The North Rim
Only 10 miles away as the raven flies, Grand Canyon’s North Rim is a world apart from the bustling South Rim. Before Navajo Bridge spanned the Colorado River in 1929, this part of the state—the Arizona Strip—was isolated from the rest.
Even today, the North Rim’s remoteness means far fewer visitors: about 500,000 annually. Getting here from the South Rim’s Grand Canyon Village takes five hours by car or shuttle or 2-3 days on foot.
Although getting here requires a bit more planning and longer travel time, if you crave peace and solitude along with stunning views, the North Rim’s slower pace and outdoorsy focus will enchant you.
Higher than the South Rim by 1,400 feet and shaded by boreal forests of spruce, fir, and aspen, the North Rim is cooler in the summer—and often buried in snow during winter months. On average, the North Rim receives 142 inches of snow each year.
Officially, the park service closes the North Rim on October 15, but adventurous travelers do visit during the winter to camp and cross-country ski. Beware of sudden storms: At least one apocryphal tale describes a backpacker hiking up from the inner canyon’s desert reaches, unable to find his car, which has vanished under drifts of snow.
Several hiking trails follow the rim or descend into the canyon, and miles of back roads invite exploration of adjacent Kaibab National Forest. From Bright Angel Point, where the historic Grand Canyon Lodge is located, it takes nearly six hours of driving to reach Toroweap, a remote overlook with jaw-dropping views of Lava Falls.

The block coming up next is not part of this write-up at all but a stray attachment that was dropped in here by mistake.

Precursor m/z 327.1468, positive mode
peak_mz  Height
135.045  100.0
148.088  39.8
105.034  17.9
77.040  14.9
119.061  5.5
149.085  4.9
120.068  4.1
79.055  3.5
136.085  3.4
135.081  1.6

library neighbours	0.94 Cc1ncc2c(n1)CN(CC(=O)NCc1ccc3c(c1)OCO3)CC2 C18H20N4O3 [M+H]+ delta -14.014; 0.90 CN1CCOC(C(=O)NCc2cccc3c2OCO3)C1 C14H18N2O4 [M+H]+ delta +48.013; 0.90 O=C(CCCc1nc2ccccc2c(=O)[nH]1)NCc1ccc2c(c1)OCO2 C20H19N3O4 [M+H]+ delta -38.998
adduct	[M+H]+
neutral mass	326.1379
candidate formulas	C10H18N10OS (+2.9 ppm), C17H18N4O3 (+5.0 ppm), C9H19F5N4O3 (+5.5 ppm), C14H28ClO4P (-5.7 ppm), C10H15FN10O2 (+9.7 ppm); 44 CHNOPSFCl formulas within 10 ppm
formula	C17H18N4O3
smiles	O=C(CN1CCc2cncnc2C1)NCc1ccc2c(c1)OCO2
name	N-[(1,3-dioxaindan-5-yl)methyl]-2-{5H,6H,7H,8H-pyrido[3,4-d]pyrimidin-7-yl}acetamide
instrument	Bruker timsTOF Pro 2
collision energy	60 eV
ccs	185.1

Grand Canyon’s vastness seems even more pronounced here on the North Rim, where it’s obvious that “the canyon” is not a simply single grand gorge but a complex collection of intriguing side canyons. River views are rare from overlooks on the North Rim’s higher elevations, where tributary canyons stretch a long distance before reaching the Colorado River. On the other hand, the North Rim’s mixed forests, similar to those of northern Canada, provide stunning fall color and ample wildlife-viewing.
You can stay close to the lodge and its amenities, but if you prefer your parks a little on the wild side, bring a high-clearance vehicle, a good map, and a sense of adventure. The North Rim offers more for those who love to explore.
© Kathleen Bryant from Moon Grand Canyon, 5th Edition